Summary: A sermon on God’s love for us and how we should show it to others.
I want to look at love today and as Christians how do we represent what love really is.
Turn to Romans 2:1-3 and mark that passage.
We are going to start with Matthew 7:1-5
A recent poll done by the Barna research group showed that only 1 out of 5 non-Christian young adults say they consider the church to be a loving environment.
And for un-churched youth that number is even lower.
Why is this?
People on the outside looking in at Christians consider us hypocritical and judgmental.
Because a lot of the time we are.
The word hypocrite comes from an old Greek word that refers to the wearing of a mask.
In fact the definition of a hypocrite is “One who puts on a mask and pretends to be what he is not.”
The Bible warns us about being a hypocrite, in fact in the King James Version the word hypocrite is found 20 times.
What about being judgmental?
Well it goes hand in hand with being a hypocrite.
Matthew 7:1-5 says, "Do not judge, or you too will be judged. For in the same way you judge others, you will be judged, and with the measure you use, it will be measured to you. "Why do you look at the speck of sawdust in your brother’s eye and pay no attention to the plank in your own eye? How can you say to your brother, ’Let me take the speck out of your eye,’ when all the time there is a plank in your own eye? You hypocrite, first take the plank out of your own eye, and then you will see clearly to remove the speck from your brother’s eye. ”
Romans 2:1-3 says, “You, therefore, have no excuse, you who pass judgment on someone else, for at whatever point you judge the other, you are condemning yourself, because you who pass judgment do the same things. 2 Now we know that God’s judgment against those who do such things is based on truth. 3 So when you, a mere man, pass judgment on them and yet do the same things, do you think you will escape God’s judgment? ”
We get so tied up in our little religious lives that we can’t see all of the sin in our own lives.
87% of young non-Christians ages 18-34 say that the term judgmental accurately describes present day Christians.
And we wonder why we don’t attract young couples in our churches today.
Dr. W. A. Criswell, was the pastor of First Baptist Church of Dallas, TX, for many years. One day he was talking to his son and said that if he ever had a moral lapse in his life and it caused him to sin, that He hoped that no-one in the church would find out, because according to Dr. Criswell, “Christians are the most unforgiving and judgmental people on the face of the earth.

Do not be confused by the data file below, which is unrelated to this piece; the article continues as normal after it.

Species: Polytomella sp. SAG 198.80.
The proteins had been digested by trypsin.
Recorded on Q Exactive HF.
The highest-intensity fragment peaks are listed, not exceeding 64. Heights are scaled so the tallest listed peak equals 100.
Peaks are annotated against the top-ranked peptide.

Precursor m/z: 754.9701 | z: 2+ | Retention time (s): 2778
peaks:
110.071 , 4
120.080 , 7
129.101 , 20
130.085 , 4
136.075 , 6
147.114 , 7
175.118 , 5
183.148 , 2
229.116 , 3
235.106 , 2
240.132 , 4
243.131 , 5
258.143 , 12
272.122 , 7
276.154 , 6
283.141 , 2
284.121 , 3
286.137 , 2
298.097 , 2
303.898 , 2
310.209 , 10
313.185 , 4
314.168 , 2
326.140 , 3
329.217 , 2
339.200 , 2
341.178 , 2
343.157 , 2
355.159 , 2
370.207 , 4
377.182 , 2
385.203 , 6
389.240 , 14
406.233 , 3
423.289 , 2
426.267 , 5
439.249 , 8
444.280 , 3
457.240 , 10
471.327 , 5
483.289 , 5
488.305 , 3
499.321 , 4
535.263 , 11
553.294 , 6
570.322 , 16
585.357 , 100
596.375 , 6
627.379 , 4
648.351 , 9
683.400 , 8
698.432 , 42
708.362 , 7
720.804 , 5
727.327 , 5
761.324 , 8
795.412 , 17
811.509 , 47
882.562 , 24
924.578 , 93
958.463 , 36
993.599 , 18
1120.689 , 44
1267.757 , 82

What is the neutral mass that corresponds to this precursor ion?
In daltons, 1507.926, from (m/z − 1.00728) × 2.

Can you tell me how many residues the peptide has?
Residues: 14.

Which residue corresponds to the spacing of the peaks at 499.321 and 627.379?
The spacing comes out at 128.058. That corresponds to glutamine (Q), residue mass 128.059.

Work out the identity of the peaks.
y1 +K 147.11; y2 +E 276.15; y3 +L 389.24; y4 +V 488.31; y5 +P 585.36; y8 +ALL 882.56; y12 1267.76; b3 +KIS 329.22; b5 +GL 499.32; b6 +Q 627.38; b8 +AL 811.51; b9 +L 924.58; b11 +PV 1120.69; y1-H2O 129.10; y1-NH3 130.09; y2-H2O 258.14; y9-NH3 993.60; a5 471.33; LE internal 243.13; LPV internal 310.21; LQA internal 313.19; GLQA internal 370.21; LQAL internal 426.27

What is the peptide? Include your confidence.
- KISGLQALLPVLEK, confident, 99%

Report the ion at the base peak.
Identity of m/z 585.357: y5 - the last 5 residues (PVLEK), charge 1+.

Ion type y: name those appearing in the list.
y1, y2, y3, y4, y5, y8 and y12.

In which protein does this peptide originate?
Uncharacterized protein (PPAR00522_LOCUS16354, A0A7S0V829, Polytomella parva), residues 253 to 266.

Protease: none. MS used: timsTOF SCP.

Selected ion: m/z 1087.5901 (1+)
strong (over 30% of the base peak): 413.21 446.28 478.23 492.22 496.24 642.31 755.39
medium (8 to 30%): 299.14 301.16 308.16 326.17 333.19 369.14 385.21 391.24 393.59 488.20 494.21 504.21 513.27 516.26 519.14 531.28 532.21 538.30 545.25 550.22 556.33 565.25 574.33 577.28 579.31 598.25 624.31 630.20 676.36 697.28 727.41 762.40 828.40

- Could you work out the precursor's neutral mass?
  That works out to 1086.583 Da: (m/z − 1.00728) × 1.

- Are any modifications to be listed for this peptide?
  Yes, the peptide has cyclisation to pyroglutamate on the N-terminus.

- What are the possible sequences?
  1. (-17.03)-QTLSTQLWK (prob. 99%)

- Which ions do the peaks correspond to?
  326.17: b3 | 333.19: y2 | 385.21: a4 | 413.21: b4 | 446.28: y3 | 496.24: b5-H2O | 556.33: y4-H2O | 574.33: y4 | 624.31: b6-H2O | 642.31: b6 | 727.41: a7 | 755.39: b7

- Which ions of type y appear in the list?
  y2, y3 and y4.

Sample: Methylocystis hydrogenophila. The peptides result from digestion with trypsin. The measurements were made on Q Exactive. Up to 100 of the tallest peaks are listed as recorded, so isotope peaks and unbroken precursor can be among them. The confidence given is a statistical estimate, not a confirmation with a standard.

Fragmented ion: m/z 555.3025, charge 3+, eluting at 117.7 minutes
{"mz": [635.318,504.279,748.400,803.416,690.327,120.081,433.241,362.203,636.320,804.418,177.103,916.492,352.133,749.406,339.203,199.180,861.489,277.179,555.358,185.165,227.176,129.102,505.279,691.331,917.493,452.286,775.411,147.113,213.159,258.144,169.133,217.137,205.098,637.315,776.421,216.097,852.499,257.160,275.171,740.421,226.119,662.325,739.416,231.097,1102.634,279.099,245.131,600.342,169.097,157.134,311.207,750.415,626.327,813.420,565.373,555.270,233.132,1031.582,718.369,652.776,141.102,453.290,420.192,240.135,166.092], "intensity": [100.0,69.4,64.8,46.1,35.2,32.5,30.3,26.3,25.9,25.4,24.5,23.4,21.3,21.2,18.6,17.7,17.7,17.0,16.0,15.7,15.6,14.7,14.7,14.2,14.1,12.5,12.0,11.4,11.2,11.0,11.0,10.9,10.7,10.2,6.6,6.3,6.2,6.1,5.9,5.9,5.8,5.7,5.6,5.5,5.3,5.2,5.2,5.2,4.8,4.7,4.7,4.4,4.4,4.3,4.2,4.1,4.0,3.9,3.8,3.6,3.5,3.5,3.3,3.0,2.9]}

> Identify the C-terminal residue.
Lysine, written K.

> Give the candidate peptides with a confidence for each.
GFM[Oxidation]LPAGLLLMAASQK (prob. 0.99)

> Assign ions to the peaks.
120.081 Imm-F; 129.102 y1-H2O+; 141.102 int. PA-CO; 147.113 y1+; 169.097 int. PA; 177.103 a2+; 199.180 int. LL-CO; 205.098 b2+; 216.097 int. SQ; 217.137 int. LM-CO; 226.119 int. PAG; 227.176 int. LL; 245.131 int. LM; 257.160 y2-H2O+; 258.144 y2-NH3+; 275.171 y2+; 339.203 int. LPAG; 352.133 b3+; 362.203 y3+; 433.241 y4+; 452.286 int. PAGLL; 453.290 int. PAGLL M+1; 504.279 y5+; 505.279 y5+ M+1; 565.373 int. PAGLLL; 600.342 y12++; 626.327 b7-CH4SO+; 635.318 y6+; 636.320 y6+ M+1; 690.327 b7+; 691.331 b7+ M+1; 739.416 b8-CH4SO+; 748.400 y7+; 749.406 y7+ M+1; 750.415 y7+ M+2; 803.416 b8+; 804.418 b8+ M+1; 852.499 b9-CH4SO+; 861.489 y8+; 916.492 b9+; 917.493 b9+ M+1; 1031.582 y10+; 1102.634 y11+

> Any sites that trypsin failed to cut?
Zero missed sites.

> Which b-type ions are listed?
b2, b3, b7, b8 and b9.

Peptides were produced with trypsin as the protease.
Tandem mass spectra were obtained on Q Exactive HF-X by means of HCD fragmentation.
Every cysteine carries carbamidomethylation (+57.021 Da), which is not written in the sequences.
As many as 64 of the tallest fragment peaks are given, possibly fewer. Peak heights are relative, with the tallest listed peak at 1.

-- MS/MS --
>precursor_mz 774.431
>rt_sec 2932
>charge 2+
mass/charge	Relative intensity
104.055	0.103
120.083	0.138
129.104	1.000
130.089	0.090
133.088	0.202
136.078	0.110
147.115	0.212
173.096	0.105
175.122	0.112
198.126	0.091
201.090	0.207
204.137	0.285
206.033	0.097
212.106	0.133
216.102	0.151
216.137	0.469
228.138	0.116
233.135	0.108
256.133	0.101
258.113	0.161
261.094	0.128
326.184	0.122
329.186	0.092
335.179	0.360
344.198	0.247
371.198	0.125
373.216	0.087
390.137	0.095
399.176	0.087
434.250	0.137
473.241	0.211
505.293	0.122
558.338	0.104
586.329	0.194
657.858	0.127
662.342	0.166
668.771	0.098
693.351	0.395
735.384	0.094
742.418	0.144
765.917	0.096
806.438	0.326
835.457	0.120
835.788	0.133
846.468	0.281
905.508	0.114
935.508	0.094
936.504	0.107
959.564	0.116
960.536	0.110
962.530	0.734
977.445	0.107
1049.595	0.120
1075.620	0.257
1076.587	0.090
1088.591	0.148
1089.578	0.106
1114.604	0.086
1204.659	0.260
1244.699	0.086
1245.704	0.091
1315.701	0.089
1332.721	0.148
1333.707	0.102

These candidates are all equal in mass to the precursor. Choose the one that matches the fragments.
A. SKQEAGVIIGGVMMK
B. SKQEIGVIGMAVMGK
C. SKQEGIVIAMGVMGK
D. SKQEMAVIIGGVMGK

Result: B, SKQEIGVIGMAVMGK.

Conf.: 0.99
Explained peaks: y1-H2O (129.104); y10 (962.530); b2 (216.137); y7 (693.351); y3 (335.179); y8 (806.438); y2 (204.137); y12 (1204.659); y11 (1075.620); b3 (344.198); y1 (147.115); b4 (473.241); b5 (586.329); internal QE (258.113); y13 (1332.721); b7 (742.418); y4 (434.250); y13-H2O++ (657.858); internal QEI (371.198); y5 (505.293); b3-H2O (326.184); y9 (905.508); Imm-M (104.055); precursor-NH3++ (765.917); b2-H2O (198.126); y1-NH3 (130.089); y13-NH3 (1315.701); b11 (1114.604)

We set in our pews and in our homes and judge people, we go to Walmart and judge people because of the way people look or dress.
An author by the name of Phillip Yancey once said, “Having spent time around sinners and also around self proclaimed saints, I have a hunch why Jesus spent so much time with the former group: I think He preferred their company. Because the sinners were honest about themselves and had no pretense, Jesus could deal with them. In contrast, the saints put on airs, judged him, and sought to catch him in a moral trap. In the end it was the saints, not the sinners, who arrested Jesus.”
Jesus had compassion on people.
The word compassion comes from two Latin words, cum and passio
The word cum means “with” and the word passio means “to suffer.”
So the word compassion means “to suffer with.”
Jesus had compassion because He understood people’s problems.
He loved them despite their problems and hang-ups.
1 Corinthians 13:4-13 (NLT) tells us, “Love is patient and kind. Love is not jealous or boastful or proud or rude. It does not demand its own way. It is not irritable, and it keeps no record of being wronged. It does not rejoice about injustice but rejoices whenever the truth wins out. Love never gives up, never loses faith, is always hopeful, and endures through every circumstance. Prophecy and speaking in unknown languages and special knowledge will become useless. But love will last forever! Now our knowledge is partial and incomplete, and even the gift of prophecy reveals only part of the whole picture! But when full understanding comes, these partial things will become useless. When I was a child, I spoke and thought and reasoned as a child. But when I grew up, I put away childish things. Now we see things imperfectly as in a cloudy mirror, but then we will see everything with perfect clarity. All that I know now is partial and incomplete, but then I will know everything completely, just as God now knows me completely. Three things will last forever—faith, hope, and love—and the greatest of these is love.”